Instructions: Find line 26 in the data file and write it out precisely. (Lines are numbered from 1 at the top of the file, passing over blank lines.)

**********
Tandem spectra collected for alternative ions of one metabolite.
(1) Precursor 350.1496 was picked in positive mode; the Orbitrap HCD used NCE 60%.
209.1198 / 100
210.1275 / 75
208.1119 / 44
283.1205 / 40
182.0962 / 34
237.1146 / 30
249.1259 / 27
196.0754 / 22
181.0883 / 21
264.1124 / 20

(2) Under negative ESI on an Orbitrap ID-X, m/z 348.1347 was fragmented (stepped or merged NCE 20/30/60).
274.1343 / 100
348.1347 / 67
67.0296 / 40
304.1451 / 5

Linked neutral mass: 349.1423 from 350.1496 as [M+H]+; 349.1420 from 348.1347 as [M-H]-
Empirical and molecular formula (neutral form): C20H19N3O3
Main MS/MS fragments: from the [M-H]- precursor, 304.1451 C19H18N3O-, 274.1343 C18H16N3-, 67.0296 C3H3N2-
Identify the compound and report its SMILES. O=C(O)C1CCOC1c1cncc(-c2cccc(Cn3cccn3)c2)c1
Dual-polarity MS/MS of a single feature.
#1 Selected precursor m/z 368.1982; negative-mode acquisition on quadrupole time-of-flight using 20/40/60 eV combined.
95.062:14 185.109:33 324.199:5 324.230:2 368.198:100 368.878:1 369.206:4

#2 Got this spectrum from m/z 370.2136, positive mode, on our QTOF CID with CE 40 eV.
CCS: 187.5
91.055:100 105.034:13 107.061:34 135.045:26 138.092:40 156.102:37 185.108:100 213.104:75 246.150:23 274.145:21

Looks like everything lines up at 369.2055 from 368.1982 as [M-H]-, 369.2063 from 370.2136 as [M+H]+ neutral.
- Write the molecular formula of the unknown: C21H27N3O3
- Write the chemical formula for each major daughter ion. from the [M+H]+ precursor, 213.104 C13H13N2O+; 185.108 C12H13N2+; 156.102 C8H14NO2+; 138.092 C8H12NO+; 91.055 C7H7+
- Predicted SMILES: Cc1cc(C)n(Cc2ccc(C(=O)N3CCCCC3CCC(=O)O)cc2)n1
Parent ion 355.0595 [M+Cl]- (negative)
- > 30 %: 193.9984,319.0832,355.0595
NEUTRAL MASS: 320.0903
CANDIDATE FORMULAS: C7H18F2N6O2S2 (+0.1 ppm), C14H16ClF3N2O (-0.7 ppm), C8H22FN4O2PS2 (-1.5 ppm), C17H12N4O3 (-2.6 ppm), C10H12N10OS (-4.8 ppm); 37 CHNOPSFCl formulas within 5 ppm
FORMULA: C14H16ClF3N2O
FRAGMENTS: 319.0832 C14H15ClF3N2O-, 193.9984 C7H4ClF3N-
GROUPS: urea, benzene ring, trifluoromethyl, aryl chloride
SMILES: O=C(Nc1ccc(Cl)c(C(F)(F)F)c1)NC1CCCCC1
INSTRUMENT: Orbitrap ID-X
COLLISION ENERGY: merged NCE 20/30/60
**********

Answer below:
CCS: 187.5